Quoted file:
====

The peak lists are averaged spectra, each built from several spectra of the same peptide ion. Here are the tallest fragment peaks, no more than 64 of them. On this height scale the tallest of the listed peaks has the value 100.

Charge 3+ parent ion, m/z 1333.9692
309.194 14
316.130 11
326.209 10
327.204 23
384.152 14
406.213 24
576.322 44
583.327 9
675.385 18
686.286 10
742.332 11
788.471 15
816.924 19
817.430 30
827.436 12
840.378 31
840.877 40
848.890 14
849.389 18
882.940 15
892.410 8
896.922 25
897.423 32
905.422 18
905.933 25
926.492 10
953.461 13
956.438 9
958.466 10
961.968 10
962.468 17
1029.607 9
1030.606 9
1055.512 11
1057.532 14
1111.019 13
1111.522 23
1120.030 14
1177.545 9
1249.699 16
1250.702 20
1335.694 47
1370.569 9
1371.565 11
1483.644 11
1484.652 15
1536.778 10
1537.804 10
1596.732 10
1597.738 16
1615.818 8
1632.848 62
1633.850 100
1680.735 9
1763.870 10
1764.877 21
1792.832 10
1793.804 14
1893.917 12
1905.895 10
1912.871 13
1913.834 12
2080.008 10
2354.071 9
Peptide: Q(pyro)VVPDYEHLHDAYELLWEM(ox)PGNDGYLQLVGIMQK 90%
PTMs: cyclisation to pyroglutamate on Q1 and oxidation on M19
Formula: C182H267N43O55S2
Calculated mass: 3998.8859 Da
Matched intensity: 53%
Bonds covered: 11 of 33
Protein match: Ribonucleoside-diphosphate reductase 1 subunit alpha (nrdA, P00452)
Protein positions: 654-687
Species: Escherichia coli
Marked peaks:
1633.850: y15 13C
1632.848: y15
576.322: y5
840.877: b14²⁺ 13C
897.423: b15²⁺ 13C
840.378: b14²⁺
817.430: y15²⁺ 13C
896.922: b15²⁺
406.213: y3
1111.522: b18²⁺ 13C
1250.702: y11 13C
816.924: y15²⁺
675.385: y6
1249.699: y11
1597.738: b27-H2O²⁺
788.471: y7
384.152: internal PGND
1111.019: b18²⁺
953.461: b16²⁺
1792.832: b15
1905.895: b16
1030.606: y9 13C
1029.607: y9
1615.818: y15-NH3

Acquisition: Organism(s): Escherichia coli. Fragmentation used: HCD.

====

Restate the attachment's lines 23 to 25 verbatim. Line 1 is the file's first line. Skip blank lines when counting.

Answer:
892.410 8
896.922 25
897.423 32